We investigated relationships between canopy closure, shrub cover and the use of coarse woody debris as a travel path by eastern chipmunks (Tamias striatus) in the north central United States. Fine scale movements of chipmunks were followed with tracking spools and the percentage of each movement path directly along coarse woody debris was recorded. Availability of coarse woody debris was estimated using line intercepts. We predicted that, if chipmunks used coarse woody debris to reduce their risk of predation, movement along coarse woody debris would be greater for animals tracked at sites with open canopies and thick shrub cover. Travel along coarse woody debris was negatively associated with canopy closure and positively associated with the percent of coarse woody debris available at a site and the percentage of shrub cover at a site. Sex and age of eastern chipmunks did not appear to influence the amount of use of coarse woody debris. Our results suggest that coarse woody debris is more important to chipmunks in areas with open canopies and thick shrubs and are consistent with the hypothesis that coarse woody debris provides chipmunks with some protection from predators.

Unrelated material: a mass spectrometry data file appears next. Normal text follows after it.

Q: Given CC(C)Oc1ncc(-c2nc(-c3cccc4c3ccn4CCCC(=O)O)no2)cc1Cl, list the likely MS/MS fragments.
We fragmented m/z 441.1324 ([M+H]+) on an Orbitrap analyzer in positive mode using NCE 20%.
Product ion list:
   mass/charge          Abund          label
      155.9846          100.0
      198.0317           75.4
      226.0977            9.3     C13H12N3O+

You have requested a machine translation of selected content from our databases. This functionality is provided solely for your convenience and is in no way intended to replace human translation. Neither BioOne nor the owners and publishers of the content make, and they explicitly disclaim, any express or implied representations or warranties of any kind, including, without limitation, representations and warranties as to the functionality of the translation feature or the accuracy or completeness of the translations.
Translations are not retained in our system. Your use of this feature and the translations is subject to all use restrictions contained in the Terms and Conditions of Use of the BioOne website.
Vol. 150 • No. 1